Small Group Guided Tours of Spain and Portugal

Visiting Portugal, Spain

Our program explores the lands of Spain and Portugal, two countries bound by many centuries of history reflected in their modern cultures. Divided by history and language, contiguous neighbours Spain and Portugal were once host to gigantic empires that still bear their languages and lifestyles. A small group tour for couple and solo travellers.

From A$13,750 AUD

View Tour
Morocco tour

19 days

Mar, Sep, Feb, Oct

Morocco tour for mature & senior travellers

Visiting Morocco

Morocco is a gateway: step through and discover a world of colour, diversity and wonder to Meknes, Rabat and more unlike anything you have experienced before. Rich traditions and heritage are explored and visited on a small group tour for mature and senior travellers couples and solo travellers.

From A$9,250 AUD

View Tour
Tunisia

15 days

Oct, Apr, Sep

Tour of Tunisia

Visiting Tunisia

Join Odyssey Traveller on this small group tour of Tunisia in North Africa for couples and solo travellers, where Carthaginian ruins sit side by side with Roman monuments, grand Islamic mosques, Arabic souks and medina, and honeycomb-like Berber cave dwellings and hilltop villages.

From A$8,990 AUD

View Tour
Guaranteed
Island of Sicily

25 days

Sep, Mar

Mediterranean Islands Small Group Tour | Malta, Sicily, Sardinia and Corsica

Visiting Corsica, Italy

For centuries Malta, Sicily, Sardinia and Corsica held the key to the Mediterranean. Unlike other European tour companies, Odyssey provides a tour leader and local guides to share detailed itineraries about the destinations on these small group journeys. This escorted tour of western Mediterranean explores the geography, history, culture and peoples of these 4 islands. Small group tour for mature couples and solo travellers. A reasonable single supplement is charged.

From A$17,350 AUD

View Tour
Island of Sicily

12 days

Mar, Sep

Malta & Sicily - Mediterranean Islands small group tour

Visiting Italy, Malta

For centuries Malta & Sicily, held the key to the Mediterranean. Unlike other European tour companies, Odyssey provides a tour leader and local guides to share detailed itineraries about the destinations on these small group journeys. For mature couples and solo travellers. A reasonable single supplement is charged.

From A$8,738 AUD

View Tour
Ancient History of Southern Italy - Island Procida near Naples, Italy

22 days

Sep, Jan, May, Apr

Ancient History of Southern Italy & Sicily group tours

Visiting Italy

Our program for senior travellers, as well as featuring the rugged countryside of Southern Italy, also encompasses learning about the many civilisations that have shaped this land. We learn about the influence of the early Phoenicians, Greeks, Romans, Byzantines, Saracens, and Aragonese.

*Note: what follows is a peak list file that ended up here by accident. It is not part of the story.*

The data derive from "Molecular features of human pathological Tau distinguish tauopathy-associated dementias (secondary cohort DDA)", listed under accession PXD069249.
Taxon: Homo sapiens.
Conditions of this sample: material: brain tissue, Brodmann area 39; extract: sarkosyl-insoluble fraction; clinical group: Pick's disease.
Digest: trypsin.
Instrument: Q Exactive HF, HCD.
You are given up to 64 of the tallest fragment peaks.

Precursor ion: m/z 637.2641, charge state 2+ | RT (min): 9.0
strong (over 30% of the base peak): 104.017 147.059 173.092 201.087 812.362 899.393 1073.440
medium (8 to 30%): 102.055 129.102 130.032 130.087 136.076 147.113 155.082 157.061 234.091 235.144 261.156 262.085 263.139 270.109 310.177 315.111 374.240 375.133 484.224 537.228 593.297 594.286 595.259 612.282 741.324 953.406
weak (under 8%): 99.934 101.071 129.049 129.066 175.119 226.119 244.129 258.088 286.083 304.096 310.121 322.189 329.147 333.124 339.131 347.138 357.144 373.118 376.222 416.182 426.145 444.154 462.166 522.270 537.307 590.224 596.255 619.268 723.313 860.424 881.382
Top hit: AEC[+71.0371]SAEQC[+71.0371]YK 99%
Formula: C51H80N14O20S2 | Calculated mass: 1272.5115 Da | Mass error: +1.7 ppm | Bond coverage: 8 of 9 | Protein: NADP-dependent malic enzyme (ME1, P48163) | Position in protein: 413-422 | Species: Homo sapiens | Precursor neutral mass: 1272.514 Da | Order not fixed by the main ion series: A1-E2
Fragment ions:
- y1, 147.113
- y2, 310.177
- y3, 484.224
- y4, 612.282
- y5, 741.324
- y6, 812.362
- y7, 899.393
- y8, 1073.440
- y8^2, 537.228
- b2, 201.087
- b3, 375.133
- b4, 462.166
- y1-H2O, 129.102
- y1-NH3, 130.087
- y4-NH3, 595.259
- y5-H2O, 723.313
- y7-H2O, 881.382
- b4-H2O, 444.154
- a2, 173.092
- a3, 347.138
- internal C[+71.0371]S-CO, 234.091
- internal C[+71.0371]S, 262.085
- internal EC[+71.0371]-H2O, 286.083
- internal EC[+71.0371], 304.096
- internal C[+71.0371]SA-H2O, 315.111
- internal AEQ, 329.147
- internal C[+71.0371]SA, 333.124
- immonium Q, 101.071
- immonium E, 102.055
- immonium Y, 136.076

From A$14,450 AUD

View Tour

Related Articles

Atlantic Ocean - Punta del Este, Maldonado, Uruguay

Atlantic Ocean and How it Shaped Ancient Communities In Europe

Article of interest for senior couples and mature solo travellers joining a small group European tour to Faroe Islands, Scottish Isles, Morocco or Portugal. Focus is on the early exploration of the Atlantic.

1 Sep 21 · 12 mins read
Read Article
Crete tours

Crete History for Travellers

Crete History for Travellers Crete is one of the most beautiful and traditional regions of Greece. Although Cretans have fought generations of invaders, they are a people whose courtesy and hospitality is legendary. These lands…

18 Dec 18 · 6 mins read
Read Article
A spinning jenny

Textiles through History: The Definitive Guide for Travellers

Weaving textiles throughout history and the advancement of society Fabric and textiles industry has a long and coloured past. While it is estimated that fabrics were used in the time of the Stone Age, nearly…

4 Mar 19 · 8 mins read
Read Article
Morocco

Continental Crossroads: Discover Morocco

Morrocco, ancient civilisation, blue city, white city, Berbers, The Romans, Portugese the history rolls on for this country in North Africa. Join a small group vacation package that tours Morocco. A tour of Morocco for mature and senior travellers, couples or singles over the course of the itinerary, the history, culture and landscape are all explored, from Fez to Marrakech or the Cave of Hercules.

20 Apr 20 · 11 mins read
Read Article
The Roman Ruins of Volubilis, Morocco

The Roman Ruins of Volubilis, Morocco

The Roman Ruins of Volubilis, Morocco Not many people know that there are Roman ruins in the North African kingdom of Morocco. Near the modern-day city of Meknes, about 33 kilometres south of the city,…

29 Jan 20 · 3 mins read
Read Article
Island of Sicily

Early History of Sicily: From the Phoenicians to the Arab Conquest

Early History of Sicily: From the Phoenicians to the Arab Conquest (800 BC to the 10th Century) Sicily in Southern Italy is the largest island in the Mediterranean, separated from the mainland by the Strait…

10 Oct 19 · 9 mins read
Read Article
Greek islands

Empires Crossing the Mediterranean: 1130-1300

As a sea connecting continents and stretching from the Atlantic Ocean in the west to Asia in the east, the Mediterranean has for centuries been a centre of trade and exploration.

22 Oct 19 · 8 mins read
Read Article

Join 22,383 like-minded travellers receiving our weekly newsletter.

Special offers and promotions
A$350 AUD first trip travel voucher
The latest tours and articles